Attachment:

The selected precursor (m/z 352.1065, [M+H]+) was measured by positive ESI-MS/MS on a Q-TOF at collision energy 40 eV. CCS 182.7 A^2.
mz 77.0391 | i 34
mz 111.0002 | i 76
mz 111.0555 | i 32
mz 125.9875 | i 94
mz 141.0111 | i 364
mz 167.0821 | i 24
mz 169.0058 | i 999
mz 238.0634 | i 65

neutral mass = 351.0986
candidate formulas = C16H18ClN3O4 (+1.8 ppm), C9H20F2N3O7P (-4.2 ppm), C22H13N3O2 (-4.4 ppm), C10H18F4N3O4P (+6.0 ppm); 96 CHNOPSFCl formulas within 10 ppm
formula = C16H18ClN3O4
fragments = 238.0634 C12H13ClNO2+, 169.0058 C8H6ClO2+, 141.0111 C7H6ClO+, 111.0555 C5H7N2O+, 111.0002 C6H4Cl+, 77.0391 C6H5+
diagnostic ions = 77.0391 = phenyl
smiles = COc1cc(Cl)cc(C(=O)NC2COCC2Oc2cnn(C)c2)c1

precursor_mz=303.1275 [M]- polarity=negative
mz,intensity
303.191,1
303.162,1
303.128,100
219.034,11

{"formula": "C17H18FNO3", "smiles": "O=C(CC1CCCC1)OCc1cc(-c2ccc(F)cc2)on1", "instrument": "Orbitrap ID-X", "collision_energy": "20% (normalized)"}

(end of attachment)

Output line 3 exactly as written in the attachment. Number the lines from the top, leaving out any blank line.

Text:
mz 111.0002 | i 76